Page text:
Martin Indyk and Robert Kagan write:

Strengthening the liberal political order will require increased efforts to enlist the support of emerging democracies. Nations like Brazil, Indonesia, South Africa, Turkey and Mexico have become increasingly influential economically. But they are struggling to find their identity as democratic powers on the international stage. Some are drifting toward a worldview that actually undermines the liberal nature of the global order.

This is very vague stuff, but if this complaint is anything like a lot of other Western criticisms of rising democratic powers it is mostly nonsense. The standard criticism of rising democratic powers is that they are unwilling to back Western governments’ policies of regime change and armed intervention in other nations’ conflicts. This is not necessarily because these democracies are “drifting” toward an illiberal worldview, nor is it because they favor undermining the current international order. Many of these governments have concluded that such policies are destructive and contrary to their understanding of what the international order is supposed to be like. According to this view, toppling other governments, attacking other governments, and trying to dictate political outcomes in internal conflicts have been very harmful to the affected regions and to international peace and security. These policies have also frequently resulted in the empowerment of illiberal political forces.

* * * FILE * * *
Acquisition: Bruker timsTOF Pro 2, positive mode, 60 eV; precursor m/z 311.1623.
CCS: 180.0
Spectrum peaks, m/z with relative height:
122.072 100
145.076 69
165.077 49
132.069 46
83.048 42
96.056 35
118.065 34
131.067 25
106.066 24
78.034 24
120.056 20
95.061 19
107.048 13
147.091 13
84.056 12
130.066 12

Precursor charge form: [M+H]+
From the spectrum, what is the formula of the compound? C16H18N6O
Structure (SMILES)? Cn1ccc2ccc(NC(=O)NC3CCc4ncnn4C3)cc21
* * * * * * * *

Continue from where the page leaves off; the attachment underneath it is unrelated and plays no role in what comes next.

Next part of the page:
Indyk and Kagan don’t go into detail to describe what they mean by “finding” an identity as a democratic power, but if their past arguments are any guide this refers to the willingness of democratic states to imitate Western interventionist governments. It is particularly important for Kagan’s ideologicallydefined division of states into “autocracies” and democracies that all of the latter pursue similar foreign policy goals, which is supposed to put them in opposition to the interests of the former. What bothers the authors about so many of the rising democratic powers is that their governments refuse to subordinate their respective national interests to a crusading democratist ideology.